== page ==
Muscle biopsy specimens for myoblast isolation were obtained from musculus vastus lateralis (M. vast. lat.) after Institutional Review Board (IRB) approval by the regulatory agencies (EA1/203/08 and EA2/051/10, Charité Universitätsmedizin Berlin, in compliance with the Declaration of Helsiniki) at the Helios Hospital Berlin Buch, Berlin, Germany, for diagnostic or orthopedic reasons. All study participants provided informed consent. Human muscle biopsy material is restricted regarding availability and quantity, also for ethical reasons. Experiments were conducted from a total of 22 different primary human myoblast cultures (Supplementary Table S1). All cells used in this study were maintained at 37 °C in 5% CO2. For all experiments, except for eicosanoid substitutions, we only used primary muscle cells obtained from statin naïve individuals. Statin-myopathy patients had myalgias (>3 of 10 on a visual analogue scale) and/or creatine kinase levels elevated to >250 IU/l under therapy. Isolation was performed as described57. Briefly, muscle specimens were digested in Collagenase CLS II (Biochrom AG, Germany), 2.5 U/mL Dispase II (Roche, Germany), 0.03% Trypsin and 125 μM EDTA. Outgrowing cells were expanded in Skeletal Muscle Cell Growth Medium (ProVitro, Germany) and myoblasts were purified using anti-CD56 coated magnetic beads (Miltenyi Biotech, Germany). The percentage of fibroblasts in myoblast cultures was always below 5% as assessed by anti-desmin staining. Differentiation into myotubes was induced using Opti-MEM (Invitrogen, Germany).
We controlled for confounding factors including cell culture, sample handling, and biopsy-stress variations. At least two to a maximum of four cell populations were used simultaneously in an experimental setup by the same experimenter. In an experimental setup, controls and both statins were completed simultaneously.
The active form of simvastatin was purchased from ARC (Missouri, USA), rosuvastatin from LKT Laboratories (Minnesota, USA), fatty acid species from Cayman Chemical (Michigan, USA). Geranylgeranyl-pyrophosphate (GGP), mevalonolactone (MVAL), and mevalonic acid (MVA) were from Sigma Aldrich (Germany). Both statins were dissolved in DMSO and tested for their functionality at different concentrations (1–50 µM). (Supplementary Table S11).
Treatment of myoblast and myotubes
Primary human myoblasts were cultured in skeletal muscle growth medium (ProVitro, Berlin, Germany) in 96 well plates (3 × 10^3 cells/well). Test substances were applied 24 h after plating (Supplementary Table S11). Every 24 h, the cells were refed with fresh medium in the presence or absence of test compounds. All treatments were performed in parallel for each cell population at the same time of the day to exclude circadian rhythm effects. Proliferation was quantified by the colorimetric BrdU assay (Roche, Germany). Toxicity was assessed using the ToxiLight™ Non-destructive Cytotoxicity BioAssay Kit (Lonza, Cologne, Germany), and the Cytotoxicity Detection Kit (Roche, Germany). Amplex® Red Cholesterol Assay Kit (Invitrogen, Germany) was used to measure cholesterol. Mevalonate and cholesterol levels were determined under delipidated medium conditions. The cells were examined after 24 h, 48 h, 72 h, and 96 h. For differentiation into myotubes, primary human myoblasts at a 70% confluence were serum starved with Opti-MEM (Invitrogen, Germany). Selected eicosanoid species were added to myoblast cultures under proliferation and differentiation condition with and without statins. Statins were titrated to a concentration effective for both simvastatin and rosuvastatin using proliferation, toxicity, and mevalonate detection tests as measures. Eicosanoid concentrations were used as suggested by the literature. (Supplementary Table S11, Supplementary Fig. S2).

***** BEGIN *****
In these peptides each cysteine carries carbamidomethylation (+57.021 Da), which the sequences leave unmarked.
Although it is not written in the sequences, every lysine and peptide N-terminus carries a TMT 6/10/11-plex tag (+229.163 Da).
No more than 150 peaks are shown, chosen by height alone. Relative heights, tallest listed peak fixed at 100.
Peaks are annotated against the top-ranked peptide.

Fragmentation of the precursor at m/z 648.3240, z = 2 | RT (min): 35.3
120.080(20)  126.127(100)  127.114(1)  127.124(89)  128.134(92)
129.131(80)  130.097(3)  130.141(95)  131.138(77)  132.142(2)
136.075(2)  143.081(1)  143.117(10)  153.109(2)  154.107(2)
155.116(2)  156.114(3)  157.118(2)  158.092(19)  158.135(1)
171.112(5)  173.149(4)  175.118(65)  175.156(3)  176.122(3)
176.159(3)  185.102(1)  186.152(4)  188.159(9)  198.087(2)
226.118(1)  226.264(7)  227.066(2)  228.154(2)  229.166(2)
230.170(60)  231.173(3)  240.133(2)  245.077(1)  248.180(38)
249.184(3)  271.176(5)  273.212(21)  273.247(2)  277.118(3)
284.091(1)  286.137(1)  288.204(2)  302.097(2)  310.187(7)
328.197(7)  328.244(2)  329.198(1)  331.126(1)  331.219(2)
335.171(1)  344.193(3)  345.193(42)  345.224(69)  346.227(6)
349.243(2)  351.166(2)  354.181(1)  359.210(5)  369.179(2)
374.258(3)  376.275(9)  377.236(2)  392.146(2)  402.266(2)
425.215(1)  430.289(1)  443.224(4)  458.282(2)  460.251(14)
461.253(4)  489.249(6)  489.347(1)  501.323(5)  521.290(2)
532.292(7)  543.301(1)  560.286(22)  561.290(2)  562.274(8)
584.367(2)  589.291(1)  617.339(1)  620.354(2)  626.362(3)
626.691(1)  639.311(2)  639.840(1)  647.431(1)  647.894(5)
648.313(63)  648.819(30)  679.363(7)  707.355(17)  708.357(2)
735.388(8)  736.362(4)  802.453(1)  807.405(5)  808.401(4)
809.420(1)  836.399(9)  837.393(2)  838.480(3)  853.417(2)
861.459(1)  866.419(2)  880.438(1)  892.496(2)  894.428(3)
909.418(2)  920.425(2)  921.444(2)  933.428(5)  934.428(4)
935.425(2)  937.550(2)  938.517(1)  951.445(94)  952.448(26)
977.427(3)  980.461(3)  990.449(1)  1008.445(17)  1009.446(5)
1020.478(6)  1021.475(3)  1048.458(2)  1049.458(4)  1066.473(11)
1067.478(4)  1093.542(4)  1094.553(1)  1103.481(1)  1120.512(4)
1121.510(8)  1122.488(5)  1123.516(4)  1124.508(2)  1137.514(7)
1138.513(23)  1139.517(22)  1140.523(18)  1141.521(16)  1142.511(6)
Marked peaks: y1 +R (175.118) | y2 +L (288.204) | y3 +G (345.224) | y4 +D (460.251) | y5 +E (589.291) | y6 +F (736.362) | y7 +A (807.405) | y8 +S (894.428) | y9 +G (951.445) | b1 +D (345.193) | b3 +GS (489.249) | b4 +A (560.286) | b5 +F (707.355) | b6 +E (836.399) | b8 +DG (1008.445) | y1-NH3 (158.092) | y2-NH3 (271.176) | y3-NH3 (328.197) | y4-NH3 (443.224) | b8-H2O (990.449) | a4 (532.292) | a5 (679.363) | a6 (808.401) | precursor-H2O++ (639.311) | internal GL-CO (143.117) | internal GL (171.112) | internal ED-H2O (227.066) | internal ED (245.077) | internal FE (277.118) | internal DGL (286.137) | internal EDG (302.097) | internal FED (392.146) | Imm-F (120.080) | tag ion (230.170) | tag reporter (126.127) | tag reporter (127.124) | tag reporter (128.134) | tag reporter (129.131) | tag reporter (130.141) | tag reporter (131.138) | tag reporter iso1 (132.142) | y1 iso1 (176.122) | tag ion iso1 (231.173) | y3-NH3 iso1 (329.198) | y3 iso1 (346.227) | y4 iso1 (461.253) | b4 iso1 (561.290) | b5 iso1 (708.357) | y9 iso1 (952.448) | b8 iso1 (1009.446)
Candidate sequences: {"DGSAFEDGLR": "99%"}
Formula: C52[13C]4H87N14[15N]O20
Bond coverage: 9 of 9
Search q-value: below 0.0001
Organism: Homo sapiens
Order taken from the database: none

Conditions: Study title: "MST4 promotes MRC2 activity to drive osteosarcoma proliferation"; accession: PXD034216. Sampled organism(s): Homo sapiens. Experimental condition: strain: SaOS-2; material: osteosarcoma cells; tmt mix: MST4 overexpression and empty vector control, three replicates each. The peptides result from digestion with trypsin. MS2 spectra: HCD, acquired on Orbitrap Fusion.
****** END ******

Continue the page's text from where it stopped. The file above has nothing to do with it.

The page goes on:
Mevalonic acid in statin-treated primary human myotubes
Together with Lipidomix GmbH (Berlin, Germany), we developed a new and easy method to detect mevalonate intracellular in primary human muscle cells. Cells were lysed by three freeze and thaw cycles and mechanically using 21, 23, and 26 Gauge needles [Lysis buffer: 20 mM Tris-HCl pH 7,4; 150 mM NaCl; 1 mM EDTA; 1 mM PMSF; 1 x Complete Protease-Inhibitor (Roche, Germany)]. Protein concentration was determined using BCA kit (Biorad, Germany). After lysis, proteins were precipitated with 1/10 volume 4 M HClO4 for 10–20 min at 4 °C. When pH was neutralised with 5 N KOH, samples were mixed and incubated with 1/5 volume 6 M HCl at 4 °C for at least 15 h to promote conversion of mevalonate into mevalonolactone. After centrifugation at 13,000 x g for 2 min, further analysis using HPLC/MS/MS was performed by Dr. Michael Rothe at Lipidomix GmbH, Berlin, Germany. Mevalonolactone HPLC/MS/MS measurements are described in the Supplementary Method section in more detail. (Supplementary Table S12, Supplementary Fig. S6).
RNA was isolated using the NucleoSpin® RNA/Protein Kit (Marcherey-Nagel, Germany). RNA quantity and purity were determined using a NanoDrop ND-1000 spectrophotometer (Thermo Scientific, USA). For qPCR, the mRNA was reverse transcribed using the QuantiTect reverse transcription kit (Qiagen, Germany). qPCR was performed according to Minimum Information for Publication of Quantitative Real-Time PCR Experiments (MIQE) guidelines58 using SYBR Green I in the Mx3000P instrument (Stratagene, Germany) (Primer sequences in Supplementary Table S4) with two to three reference genes. CT-value replicates were checked for consistency and PCR primer efficacy (%) was determined.